-No need.
I have known him for years.
(soft music continues)
(pensive music playing)
What was that?
What did you say to him?
Oh, he's fine.
Mr. Strauss,
there are things in my past
you ought to be aware of.
Well, as chairman of the AEC,
I have access
to your security file.
I've read it.
-You're not worried?
Why would I be worried
after everything
you've done for your country?
Well, times change, Mr. Strauss.
Well, the purpose
of this institute
is to provide a haven
for independent minds.
That's you.
You are the man for the job.
Well, then I'll consider it.
I'll see you
at the AEC meeting tomorrow.
This is one
of the most prestigious
appointments in the country.
Yes, with a great commute.
That's why I'm considering it.
So, Dr. Oppenheimer brought
your attention
to his past associations
before you appointed him?
And it didn't concern you?
Just then,
I was entirely consumed
with what he must have said
to Einstein to sour him on me.
But later?
Well, we all know
what happened later.
ROBB: Doctor, your, uh...
your time in Europe,
you seemed to meet
with a wide range
of other countries' physicists.
Yes, that's right.
Any Russians?
None that spring to mind.
If you'll just allow me to
continue with my statement...
Mr. Robb, you'll have ample
opportunity to cross-examine.
ROBERT: After Gttingen,
I moved on to Leiden in Holland
where I first met Isidor Rabi.
(clears throat) Excuse me.
A Yank,
lecturing on the new physics?
This I have to hear.
I'm an American myself.
How surprising.
Let me know if you need
any help with the English.
(scattered laughter)
(speaking Dutch)
Wait, what's he saying?
(door opens)
(Rabi grunts)
No, thank you.
It's a long way to Zurich.
You get any skinnier,
we're gonna lose you
between the seat cushions.
I'm Rabi.
I caught your lecture
on molecules.
Caught some of it.
We're a couple of New York Jews.
How do you know Dutch?
Well, I thought
I'd better learn it
when I got here this semester.
You learned enough Dutch
in six weeks
to give a lecture
on quantum mechanics?
Wanted to challenge myself.
Quantum physics wasn't
challenging enough.
Dutch in six weeks,
but you never learned Yiddish?
They don't speak it so much
my side of the park.
Screw you.
You homesick?
Oh, you know it.
Ever get the feeling our kind
isn't entirely welcome here?
'S funny.
Not in the department.
They're all Jewish too.
There's a German
you have to seek out.
(Heisenberg speaking German)
One might be led
to the presumption
that behind the quantum world,
there still hides a real world
in which causality holds,
but such speculation seem to us,
to say it explicitly, fruitless.
Thank you.
Have a great day.
(indistinct chatter)
-Thank you.
Dr. Oppenheimer.
Oppenheimer, yes.
I liked your paper on molecules.
Probably because
you inspired it.
If I inspire anything else,
let me know.
We could publish together.
I have to get back to America.
Why? There's no one there
taking quantum mechanics
-That's exactly why.
He's pining for the canyons
of Manhattan.
Canyons of New Mexico.
-You're from New Mexico?
New York, but my brother
and I have a ranch
outside Santa Fe. (inhales)
That's the America
I miss right now.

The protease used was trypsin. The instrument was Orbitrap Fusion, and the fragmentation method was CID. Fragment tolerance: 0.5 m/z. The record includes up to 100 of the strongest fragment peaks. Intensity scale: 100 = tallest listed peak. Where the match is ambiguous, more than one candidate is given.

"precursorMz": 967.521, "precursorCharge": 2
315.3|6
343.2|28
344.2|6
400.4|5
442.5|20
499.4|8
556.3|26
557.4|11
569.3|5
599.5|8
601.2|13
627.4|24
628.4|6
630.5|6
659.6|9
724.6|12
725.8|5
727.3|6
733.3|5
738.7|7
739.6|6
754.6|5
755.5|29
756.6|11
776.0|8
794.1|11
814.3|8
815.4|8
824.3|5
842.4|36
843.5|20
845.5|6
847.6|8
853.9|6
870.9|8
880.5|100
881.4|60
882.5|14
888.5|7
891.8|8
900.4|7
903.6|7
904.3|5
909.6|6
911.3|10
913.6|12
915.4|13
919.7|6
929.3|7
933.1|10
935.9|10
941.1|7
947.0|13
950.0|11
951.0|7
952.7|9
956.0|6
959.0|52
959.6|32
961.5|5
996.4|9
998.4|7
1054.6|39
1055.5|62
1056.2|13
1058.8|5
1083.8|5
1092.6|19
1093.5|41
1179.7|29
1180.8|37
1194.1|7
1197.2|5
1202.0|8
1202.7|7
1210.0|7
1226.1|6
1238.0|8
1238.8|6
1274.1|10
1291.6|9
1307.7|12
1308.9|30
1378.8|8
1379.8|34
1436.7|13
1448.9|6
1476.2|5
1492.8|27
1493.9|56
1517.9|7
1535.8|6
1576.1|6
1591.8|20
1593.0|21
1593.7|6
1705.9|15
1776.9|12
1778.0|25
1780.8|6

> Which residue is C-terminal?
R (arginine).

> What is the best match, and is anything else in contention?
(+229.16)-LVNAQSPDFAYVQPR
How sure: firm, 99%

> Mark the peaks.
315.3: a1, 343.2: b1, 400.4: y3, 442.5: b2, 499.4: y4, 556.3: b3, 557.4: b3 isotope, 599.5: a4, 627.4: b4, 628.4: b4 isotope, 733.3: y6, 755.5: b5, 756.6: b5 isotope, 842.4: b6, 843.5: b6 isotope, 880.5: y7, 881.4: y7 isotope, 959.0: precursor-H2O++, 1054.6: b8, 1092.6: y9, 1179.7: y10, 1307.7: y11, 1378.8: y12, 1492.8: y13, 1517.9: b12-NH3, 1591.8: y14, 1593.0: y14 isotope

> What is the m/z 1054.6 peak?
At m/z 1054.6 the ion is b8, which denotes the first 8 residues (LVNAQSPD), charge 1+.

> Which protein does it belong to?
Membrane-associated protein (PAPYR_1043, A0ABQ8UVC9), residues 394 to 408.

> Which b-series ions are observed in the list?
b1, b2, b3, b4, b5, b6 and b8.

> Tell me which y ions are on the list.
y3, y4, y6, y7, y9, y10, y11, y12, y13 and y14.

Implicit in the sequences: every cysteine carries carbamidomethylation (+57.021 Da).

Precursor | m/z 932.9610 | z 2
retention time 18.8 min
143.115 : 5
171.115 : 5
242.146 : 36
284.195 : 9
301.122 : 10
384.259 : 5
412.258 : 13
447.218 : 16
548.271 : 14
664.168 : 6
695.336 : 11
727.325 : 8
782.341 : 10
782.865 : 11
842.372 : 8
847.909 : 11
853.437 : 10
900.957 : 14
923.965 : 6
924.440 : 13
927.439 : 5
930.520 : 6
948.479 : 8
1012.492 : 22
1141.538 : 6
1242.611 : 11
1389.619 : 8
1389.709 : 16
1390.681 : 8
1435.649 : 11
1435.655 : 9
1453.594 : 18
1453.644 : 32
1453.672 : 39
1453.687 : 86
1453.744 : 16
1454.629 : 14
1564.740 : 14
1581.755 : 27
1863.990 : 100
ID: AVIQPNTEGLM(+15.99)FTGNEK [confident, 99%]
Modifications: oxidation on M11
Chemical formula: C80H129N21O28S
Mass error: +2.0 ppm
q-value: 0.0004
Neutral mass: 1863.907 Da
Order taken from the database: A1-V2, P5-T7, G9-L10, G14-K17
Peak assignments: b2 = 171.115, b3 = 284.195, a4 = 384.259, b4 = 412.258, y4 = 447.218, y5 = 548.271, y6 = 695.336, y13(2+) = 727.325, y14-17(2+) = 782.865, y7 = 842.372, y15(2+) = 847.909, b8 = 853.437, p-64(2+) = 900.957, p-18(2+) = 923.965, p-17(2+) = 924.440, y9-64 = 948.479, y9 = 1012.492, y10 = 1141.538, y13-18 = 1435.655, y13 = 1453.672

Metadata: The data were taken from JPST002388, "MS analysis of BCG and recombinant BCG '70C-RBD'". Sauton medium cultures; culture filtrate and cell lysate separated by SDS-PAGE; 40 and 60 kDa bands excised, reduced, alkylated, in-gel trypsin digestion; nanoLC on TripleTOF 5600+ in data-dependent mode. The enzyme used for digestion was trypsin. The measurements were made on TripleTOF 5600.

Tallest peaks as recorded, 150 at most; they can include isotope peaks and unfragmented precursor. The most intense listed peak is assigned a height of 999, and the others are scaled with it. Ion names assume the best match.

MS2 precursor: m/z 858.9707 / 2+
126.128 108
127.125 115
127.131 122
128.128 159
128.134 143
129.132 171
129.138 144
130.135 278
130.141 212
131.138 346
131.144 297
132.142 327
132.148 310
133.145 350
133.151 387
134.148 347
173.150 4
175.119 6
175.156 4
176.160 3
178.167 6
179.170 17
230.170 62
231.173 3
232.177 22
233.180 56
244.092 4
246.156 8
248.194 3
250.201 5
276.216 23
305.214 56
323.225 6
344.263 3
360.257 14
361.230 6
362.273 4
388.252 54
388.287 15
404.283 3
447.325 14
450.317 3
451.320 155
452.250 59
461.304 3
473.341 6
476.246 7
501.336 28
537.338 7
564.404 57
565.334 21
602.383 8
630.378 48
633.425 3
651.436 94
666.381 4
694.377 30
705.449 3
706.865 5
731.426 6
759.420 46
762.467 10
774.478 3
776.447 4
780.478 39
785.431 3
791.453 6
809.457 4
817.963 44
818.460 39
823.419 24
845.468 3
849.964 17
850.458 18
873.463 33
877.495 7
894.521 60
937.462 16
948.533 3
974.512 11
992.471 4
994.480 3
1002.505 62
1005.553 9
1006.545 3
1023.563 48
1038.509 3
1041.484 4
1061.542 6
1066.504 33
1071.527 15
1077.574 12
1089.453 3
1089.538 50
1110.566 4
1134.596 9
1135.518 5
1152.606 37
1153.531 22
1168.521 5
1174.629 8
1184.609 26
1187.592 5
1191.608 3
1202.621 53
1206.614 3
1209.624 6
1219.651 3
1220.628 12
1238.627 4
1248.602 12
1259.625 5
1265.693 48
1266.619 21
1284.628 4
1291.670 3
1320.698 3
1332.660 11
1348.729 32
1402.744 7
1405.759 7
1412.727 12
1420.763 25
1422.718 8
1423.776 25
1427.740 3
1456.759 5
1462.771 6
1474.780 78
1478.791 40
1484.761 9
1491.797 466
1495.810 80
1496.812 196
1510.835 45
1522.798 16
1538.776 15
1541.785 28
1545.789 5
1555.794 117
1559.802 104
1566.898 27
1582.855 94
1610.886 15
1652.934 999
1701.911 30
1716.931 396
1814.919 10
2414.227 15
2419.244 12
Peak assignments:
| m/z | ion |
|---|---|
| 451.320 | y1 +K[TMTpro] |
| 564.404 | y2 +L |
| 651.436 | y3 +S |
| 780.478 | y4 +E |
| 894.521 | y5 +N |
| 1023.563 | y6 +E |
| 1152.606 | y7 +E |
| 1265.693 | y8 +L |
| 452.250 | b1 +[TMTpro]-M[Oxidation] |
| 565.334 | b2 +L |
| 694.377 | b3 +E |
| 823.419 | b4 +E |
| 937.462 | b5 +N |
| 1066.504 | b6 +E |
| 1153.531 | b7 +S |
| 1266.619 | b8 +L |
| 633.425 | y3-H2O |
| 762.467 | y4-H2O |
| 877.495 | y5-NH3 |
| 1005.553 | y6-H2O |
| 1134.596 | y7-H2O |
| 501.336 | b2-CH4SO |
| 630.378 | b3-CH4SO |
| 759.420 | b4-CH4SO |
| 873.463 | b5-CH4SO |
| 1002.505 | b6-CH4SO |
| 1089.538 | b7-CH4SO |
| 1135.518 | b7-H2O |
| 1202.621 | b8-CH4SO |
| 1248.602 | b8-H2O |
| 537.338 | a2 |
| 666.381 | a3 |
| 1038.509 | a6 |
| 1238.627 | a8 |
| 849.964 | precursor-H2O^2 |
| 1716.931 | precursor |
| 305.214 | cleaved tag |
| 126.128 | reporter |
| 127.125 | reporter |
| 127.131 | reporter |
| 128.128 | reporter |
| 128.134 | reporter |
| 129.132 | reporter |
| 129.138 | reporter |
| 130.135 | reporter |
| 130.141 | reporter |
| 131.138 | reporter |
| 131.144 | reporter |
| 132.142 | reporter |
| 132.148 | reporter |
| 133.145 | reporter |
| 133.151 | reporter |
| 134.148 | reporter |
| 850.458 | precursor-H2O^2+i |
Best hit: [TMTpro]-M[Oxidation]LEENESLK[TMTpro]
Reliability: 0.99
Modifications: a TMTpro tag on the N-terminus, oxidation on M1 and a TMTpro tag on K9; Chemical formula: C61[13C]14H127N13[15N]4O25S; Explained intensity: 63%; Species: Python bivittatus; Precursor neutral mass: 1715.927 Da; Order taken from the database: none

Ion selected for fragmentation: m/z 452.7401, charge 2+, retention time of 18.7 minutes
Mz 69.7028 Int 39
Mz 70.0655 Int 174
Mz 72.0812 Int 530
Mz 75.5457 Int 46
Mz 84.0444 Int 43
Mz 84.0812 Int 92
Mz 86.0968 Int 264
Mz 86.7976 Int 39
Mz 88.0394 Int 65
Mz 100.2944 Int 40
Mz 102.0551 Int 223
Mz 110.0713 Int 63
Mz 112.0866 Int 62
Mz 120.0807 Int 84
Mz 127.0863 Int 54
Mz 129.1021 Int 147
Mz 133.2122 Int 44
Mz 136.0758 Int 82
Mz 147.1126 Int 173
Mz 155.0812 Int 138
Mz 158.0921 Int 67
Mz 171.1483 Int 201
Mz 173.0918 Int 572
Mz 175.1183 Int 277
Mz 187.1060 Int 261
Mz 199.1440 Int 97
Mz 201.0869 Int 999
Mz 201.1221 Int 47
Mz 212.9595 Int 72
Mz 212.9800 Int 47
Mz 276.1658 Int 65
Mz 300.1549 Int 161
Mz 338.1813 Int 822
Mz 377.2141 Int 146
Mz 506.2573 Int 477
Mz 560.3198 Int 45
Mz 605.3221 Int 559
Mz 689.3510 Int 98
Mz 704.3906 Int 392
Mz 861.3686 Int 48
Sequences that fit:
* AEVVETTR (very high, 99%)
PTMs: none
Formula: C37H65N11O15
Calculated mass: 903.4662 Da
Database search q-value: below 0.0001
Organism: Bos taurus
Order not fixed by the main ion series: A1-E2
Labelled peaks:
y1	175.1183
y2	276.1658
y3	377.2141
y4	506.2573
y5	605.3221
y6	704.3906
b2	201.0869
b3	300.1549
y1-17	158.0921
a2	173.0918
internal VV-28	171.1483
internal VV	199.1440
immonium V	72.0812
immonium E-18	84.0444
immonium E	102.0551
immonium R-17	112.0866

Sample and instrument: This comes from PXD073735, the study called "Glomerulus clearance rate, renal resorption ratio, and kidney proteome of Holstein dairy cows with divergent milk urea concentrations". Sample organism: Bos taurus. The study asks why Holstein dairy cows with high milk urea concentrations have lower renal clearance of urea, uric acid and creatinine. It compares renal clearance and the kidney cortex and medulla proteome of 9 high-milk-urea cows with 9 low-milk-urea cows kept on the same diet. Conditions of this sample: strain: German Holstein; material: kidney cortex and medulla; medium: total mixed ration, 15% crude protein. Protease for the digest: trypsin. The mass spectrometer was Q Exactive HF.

Then it's best you get home,
-(Robert chuckles)
-(chuckles) That's him.
No, me and horses.
I don't think so.
-(Rabi chuckles)
-Nice to meet you.
Did you ever encounter
Heisenberg again?
Not in person, no, but, uh...
...you might say
our paths crossed.
On returning to America,
I accepted positions
at both Caltech
and up at Berkeley.
(indistinct chatter)
I got it, it's all right.
(mellow music playing)
Dr. Lawrence, I presume?
You must be Oppenheimer.
I hear you want to start
a school of quantum theory.
I am starting it. Next door.
-They put you in there?
-I asked for it.
Wanted to be close
to you experimentalists.
Theory will get you
only so far, huh?
We're building a machine
to accelerate electrons.
-Would you like to help?
Build it? Oh, no. (chuckles)
No, no.
But I am working on theories
I'd like to test with it.
When do you start teaching?
I've got my first in an hour.
One student? That's it?
I'm teaching something
no one here has dreamt of.
But once people start hearing
what you can do with it...
There's no going back.
(door opens)
-Oh. I must have missed the...
-Ah. Lo...
-Mr. Lomanitz?
Yes, this is it. Please.
Take a seat.
(clears throat)
What do you know
about quantum mechanics?
I have a grasp on the basics.
Then you're doing it wrong.
(classical music playing)
Is light made up
of particles or waves?
Quantum mechanics
says it's both.
How could it be both?
-It can't.
-It can't.
But it is. It's paradoxical,
and yet, it works.
Thank you.
Mr. Lomanitz.
You're gonna be okay.
Mr. Snyder.
Now let's consider a star.
A star. A vast furnace
burning in outer space,
fire pushing outwards
against its own gravity.
But if that furnace cools...
...and gravity starts winning,
it contracts.
Density increases.
Increasing gravity.
Increasing density.
-It's a vicious cycle until...
what's the limit here?
(chuckles) I don't know.
See where the math takes us.
I guarantee it's somewhere
no one's been before.
Yes, you.
Your math is better than mine.
(students laughing)
Dr. Oppenheimer's file
contained detail
of his activities in Berkeley.
Why would they have
started a file
on Dr. Oppenheimer
before the war?
Well, you'd have
to ask Mr. Hoover.
I'm asking you, Admiral Strauss.
Uh, my assumption is that
it was connected to his, uh,
left-wing political activities.
LAWRENCE: You shouldn't
let them bring up politics
in the classroom, Oppie.